Food is also important in defining a society. It says something about the food that grows in that region and how people prepare their food—whether it is for a large community, for their own smaller families, or for the sake of being gourmet.
What I think is most important about food is that it gives the characters the opportunity to socialize. Look at the following social gatherings:
• Celebrations, from birthday parties, weddings, promotions
• Hanging out with friends
• Reunions with old friends
They all involve food. (And if they don’t, then something is incredibly wrong.)
In the scenes I’ve written in which the objective is to eat, the characters have a chance to get to know one another better, quite like a date. They’re enjoying something in common—they’re eating, and if they aren’t enjoying their food then that can say something about the character, like either they’re a picky eater or they don’t make wise choices, or it can show that a character is self-indulgent, has no sense of self-control, or enjoys the smaller things in life. It can also say something about the person who is preparing the food, whether they’re caring, a pushover because someone made them cook, or maybe because they like to cook.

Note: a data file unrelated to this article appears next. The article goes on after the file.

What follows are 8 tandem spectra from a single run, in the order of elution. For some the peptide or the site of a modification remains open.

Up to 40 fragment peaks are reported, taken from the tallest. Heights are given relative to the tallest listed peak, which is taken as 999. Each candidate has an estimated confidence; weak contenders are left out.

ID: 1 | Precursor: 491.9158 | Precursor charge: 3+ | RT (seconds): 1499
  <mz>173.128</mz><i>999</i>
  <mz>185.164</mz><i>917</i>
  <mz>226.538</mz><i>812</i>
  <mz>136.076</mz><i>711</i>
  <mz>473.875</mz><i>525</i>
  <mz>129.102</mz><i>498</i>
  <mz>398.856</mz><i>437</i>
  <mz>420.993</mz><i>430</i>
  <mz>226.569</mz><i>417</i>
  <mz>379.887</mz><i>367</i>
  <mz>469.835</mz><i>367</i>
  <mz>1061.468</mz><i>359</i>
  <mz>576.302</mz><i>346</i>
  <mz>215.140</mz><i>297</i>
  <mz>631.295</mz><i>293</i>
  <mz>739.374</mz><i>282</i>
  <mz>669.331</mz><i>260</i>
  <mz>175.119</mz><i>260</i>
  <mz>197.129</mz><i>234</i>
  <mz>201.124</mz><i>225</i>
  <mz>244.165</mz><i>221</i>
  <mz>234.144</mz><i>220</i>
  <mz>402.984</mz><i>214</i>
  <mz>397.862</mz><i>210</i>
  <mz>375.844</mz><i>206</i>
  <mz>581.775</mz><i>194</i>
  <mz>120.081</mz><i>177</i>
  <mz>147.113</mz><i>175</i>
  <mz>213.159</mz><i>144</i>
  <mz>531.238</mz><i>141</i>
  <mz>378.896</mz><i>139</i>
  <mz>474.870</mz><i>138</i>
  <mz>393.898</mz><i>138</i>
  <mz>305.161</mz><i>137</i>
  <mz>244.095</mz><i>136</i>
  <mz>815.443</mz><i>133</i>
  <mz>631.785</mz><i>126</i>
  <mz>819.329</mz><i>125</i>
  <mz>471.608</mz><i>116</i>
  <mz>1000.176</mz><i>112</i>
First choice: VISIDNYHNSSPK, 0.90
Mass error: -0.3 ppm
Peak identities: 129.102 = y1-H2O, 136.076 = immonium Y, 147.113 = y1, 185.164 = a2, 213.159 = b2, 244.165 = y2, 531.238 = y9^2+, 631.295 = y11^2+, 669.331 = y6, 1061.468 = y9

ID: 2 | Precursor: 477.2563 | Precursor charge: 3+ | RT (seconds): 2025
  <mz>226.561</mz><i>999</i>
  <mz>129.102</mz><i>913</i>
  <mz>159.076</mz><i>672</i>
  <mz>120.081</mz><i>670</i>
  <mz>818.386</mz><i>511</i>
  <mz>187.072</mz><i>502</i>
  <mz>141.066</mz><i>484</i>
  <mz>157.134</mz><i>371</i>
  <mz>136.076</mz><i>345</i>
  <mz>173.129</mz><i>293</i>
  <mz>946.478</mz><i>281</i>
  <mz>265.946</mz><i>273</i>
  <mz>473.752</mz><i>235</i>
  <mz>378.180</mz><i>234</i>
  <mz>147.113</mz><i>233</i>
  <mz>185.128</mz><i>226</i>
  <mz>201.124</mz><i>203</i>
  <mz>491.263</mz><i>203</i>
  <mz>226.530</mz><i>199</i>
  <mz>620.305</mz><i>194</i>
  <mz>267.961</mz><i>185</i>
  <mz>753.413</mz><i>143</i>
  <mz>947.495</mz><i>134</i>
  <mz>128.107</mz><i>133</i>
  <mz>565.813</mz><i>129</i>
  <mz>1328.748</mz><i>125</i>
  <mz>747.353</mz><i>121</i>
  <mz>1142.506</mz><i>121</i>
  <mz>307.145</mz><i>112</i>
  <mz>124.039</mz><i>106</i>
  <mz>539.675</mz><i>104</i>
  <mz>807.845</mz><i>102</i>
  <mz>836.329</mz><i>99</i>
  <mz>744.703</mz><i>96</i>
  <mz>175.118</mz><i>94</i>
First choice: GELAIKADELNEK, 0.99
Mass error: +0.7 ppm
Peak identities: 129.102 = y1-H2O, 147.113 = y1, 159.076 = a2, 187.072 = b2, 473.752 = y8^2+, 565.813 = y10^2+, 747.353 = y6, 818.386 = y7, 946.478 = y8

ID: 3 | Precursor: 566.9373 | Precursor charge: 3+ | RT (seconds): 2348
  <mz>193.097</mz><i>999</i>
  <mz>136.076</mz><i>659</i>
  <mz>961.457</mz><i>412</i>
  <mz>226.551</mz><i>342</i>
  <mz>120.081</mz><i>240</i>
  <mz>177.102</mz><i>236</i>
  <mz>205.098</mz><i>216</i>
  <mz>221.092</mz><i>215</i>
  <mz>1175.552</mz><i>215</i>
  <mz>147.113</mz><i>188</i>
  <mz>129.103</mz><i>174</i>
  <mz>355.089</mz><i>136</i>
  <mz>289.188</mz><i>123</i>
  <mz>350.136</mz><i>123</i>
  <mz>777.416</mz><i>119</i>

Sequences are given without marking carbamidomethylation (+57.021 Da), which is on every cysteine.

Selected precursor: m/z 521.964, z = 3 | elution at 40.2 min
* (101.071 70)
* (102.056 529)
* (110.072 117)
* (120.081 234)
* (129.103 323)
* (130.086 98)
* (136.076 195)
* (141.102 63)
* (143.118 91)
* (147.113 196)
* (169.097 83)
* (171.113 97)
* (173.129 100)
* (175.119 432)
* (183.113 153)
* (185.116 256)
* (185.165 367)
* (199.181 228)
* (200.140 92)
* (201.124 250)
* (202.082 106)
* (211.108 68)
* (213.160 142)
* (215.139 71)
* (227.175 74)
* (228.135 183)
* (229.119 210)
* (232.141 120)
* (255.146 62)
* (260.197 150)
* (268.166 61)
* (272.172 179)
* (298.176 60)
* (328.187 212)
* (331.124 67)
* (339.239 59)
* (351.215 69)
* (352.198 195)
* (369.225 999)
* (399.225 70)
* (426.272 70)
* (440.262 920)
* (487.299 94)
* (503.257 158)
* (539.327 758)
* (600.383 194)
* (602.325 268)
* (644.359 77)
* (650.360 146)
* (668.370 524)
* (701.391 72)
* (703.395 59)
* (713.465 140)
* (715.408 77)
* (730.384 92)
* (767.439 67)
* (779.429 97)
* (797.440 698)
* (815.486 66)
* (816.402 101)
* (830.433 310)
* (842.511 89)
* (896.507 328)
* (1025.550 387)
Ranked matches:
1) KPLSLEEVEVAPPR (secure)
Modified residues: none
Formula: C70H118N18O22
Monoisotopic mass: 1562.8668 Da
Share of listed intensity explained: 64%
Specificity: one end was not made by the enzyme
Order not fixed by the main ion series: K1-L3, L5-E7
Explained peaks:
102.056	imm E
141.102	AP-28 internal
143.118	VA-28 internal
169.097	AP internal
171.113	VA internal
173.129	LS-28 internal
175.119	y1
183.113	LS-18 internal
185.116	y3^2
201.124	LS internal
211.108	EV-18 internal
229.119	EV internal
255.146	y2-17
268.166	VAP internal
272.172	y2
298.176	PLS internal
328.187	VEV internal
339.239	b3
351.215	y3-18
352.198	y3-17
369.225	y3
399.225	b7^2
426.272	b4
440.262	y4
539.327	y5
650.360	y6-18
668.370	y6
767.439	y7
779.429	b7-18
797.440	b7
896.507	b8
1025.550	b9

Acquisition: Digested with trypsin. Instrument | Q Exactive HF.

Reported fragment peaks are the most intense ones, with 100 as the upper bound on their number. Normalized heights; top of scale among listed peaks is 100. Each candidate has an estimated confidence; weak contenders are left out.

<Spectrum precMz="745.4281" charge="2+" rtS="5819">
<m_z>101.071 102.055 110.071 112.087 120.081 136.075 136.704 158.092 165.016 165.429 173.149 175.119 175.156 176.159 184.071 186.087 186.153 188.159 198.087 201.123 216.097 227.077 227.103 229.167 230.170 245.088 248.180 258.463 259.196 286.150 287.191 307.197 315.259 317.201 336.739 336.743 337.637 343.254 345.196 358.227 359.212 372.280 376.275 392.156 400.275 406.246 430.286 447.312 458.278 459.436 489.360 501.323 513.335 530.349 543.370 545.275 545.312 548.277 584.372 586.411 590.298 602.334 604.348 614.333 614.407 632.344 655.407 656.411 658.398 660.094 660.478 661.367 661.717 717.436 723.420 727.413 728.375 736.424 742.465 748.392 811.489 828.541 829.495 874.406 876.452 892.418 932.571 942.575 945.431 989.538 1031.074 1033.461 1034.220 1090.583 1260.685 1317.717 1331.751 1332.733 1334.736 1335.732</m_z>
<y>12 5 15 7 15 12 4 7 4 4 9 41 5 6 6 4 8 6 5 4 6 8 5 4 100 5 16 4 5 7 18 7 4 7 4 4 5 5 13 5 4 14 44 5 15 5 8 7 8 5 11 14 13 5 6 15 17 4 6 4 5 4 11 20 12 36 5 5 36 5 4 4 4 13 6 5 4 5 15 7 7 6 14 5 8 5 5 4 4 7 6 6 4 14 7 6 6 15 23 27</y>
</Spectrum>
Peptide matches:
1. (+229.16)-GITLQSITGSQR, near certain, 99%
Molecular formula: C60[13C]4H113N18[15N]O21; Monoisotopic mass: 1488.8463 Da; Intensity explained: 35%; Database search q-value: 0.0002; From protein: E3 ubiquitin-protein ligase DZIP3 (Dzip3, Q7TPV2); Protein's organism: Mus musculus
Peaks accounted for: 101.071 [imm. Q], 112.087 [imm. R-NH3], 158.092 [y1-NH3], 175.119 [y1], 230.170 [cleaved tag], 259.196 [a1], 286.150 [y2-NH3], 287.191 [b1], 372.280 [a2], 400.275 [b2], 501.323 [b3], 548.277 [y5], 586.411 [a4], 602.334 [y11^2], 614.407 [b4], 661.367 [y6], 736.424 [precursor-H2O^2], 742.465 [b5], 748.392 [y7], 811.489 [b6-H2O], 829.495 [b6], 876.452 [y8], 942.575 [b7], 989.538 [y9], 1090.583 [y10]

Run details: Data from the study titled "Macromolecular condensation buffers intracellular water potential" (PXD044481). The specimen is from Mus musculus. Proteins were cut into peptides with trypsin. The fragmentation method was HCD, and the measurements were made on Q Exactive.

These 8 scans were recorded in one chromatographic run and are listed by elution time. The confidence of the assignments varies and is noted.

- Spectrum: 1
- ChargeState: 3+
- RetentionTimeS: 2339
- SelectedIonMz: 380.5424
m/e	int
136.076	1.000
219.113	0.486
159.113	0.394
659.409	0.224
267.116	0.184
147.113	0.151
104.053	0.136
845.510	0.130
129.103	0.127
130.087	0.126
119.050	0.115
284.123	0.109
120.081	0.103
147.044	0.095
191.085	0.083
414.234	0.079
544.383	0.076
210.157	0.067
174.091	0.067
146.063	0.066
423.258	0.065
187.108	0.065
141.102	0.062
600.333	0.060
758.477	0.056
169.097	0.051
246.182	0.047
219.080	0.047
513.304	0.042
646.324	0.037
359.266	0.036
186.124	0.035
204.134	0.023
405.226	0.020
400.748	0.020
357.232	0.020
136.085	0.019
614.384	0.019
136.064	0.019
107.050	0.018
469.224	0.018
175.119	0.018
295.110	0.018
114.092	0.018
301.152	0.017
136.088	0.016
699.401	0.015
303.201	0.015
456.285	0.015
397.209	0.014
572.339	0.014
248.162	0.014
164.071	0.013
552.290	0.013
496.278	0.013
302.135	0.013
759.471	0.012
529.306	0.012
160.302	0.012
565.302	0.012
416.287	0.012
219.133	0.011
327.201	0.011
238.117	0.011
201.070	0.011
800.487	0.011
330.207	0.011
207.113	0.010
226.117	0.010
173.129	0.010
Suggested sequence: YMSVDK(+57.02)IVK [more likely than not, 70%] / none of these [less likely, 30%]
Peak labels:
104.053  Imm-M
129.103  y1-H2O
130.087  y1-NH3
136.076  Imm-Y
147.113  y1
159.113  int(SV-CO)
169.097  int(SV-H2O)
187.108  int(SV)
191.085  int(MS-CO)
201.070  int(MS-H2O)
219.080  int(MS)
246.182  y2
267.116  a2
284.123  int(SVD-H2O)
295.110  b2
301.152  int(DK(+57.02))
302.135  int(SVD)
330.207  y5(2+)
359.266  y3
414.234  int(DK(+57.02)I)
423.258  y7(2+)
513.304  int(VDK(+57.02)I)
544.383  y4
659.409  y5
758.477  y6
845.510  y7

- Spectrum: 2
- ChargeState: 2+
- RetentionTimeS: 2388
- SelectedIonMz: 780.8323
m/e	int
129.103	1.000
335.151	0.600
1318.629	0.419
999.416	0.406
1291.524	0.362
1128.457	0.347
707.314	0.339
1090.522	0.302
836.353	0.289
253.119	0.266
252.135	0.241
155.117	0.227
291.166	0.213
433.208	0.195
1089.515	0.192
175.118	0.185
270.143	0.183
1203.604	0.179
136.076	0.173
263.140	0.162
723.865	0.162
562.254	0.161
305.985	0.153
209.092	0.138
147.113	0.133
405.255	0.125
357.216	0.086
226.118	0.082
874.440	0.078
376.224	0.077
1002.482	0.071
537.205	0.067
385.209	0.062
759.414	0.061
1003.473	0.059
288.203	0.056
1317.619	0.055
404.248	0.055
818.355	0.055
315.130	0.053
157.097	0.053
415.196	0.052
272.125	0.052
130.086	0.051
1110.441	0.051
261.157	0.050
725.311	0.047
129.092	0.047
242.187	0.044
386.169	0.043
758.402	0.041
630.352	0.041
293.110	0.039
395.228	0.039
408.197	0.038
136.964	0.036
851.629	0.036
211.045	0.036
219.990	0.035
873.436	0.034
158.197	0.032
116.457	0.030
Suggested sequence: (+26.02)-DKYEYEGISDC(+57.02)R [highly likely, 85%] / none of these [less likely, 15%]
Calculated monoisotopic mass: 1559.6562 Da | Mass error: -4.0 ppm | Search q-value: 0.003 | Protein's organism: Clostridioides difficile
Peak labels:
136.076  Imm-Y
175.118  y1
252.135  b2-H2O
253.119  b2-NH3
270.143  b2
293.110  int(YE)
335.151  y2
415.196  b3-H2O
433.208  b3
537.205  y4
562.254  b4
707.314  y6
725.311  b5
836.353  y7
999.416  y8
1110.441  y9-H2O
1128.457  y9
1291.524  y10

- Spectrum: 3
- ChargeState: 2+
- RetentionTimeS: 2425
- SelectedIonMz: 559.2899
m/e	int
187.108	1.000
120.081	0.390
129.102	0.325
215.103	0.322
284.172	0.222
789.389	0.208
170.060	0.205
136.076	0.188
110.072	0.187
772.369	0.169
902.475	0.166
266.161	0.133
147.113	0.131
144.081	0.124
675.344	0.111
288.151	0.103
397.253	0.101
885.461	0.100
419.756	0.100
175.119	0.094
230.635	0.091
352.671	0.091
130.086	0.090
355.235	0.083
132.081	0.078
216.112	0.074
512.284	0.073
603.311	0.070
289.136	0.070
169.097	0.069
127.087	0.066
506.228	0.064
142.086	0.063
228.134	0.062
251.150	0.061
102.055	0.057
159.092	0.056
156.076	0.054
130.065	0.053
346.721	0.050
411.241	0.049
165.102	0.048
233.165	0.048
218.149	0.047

I also LOVE describing food. The textures—whether a bread can scrape the tongue or melt, the smoothness of chocolate or pudding, how much effort it takes to chew something and the strain on the jaw, whether something is scalding or leaves the entire gastrointestinal tract with a cool menthol feeling… Fictional food can taste like anything—things that I love myself, things that I want others to try and love, things I wish I could eat, things I wish existed…